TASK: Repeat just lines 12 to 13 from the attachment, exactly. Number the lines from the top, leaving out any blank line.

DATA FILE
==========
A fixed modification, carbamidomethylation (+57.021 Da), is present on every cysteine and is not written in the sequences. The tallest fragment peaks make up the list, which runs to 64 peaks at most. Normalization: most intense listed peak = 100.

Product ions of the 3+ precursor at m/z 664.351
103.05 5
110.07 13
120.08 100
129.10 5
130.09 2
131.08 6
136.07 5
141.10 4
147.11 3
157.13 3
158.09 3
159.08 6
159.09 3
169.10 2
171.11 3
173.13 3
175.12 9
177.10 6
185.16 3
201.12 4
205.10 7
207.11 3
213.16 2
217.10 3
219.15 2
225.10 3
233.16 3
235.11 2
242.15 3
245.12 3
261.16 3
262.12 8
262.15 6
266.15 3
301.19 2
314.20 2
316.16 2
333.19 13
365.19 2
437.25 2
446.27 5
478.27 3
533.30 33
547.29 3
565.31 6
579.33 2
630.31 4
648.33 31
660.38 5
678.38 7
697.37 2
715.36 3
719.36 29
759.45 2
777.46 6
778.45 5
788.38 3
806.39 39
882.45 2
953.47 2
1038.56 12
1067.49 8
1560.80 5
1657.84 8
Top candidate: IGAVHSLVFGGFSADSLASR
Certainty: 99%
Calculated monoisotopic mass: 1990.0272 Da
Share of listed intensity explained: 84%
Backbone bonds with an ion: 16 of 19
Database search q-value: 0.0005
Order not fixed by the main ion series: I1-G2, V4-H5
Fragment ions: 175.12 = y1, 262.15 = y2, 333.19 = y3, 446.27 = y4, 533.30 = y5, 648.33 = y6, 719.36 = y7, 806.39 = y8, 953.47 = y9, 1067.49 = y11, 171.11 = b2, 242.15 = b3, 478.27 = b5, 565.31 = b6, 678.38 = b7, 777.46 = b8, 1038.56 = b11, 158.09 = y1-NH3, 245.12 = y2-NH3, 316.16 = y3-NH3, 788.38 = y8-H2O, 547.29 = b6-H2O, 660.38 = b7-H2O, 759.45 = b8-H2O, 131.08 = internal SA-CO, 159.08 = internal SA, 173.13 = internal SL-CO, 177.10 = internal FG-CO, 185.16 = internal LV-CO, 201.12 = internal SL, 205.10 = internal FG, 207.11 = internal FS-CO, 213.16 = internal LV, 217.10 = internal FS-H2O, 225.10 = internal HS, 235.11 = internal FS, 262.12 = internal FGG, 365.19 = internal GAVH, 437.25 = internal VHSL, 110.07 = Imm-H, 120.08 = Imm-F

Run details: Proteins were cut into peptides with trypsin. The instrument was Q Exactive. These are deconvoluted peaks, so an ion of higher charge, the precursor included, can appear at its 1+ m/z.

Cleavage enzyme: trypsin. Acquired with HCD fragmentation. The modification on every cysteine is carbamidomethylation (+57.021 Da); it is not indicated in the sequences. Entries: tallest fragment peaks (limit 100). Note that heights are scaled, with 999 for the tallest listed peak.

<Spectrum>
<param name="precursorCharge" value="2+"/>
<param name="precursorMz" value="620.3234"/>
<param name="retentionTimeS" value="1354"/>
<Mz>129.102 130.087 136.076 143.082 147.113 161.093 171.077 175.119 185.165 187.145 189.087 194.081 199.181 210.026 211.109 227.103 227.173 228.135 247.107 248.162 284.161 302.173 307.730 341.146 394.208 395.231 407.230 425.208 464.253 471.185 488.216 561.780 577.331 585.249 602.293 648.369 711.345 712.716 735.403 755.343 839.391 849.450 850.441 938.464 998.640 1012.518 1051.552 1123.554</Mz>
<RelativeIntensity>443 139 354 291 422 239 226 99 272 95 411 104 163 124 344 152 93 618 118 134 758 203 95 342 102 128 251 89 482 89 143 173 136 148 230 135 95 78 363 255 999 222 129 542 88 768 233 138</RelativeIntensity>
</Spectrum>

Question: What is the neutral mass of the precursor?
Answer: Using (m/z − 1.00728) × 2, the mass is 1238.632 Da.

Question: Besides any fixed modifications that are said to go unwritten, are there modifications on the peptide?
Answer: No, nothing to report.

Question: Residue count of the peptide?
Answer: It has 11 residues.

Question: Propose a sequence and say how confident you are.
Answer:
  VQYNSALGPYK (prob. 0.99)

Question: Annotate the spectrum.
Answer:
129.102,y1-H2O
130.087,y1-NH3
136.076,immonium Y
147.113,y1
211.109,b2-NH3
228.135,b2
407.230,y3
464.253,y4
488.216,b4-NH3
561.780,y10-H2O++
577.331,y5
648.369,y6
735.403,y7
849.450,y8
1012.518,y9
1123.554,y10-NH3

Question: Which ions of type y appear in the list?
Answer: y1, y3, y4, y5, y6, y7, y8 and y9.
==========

157.13 3
158.09 3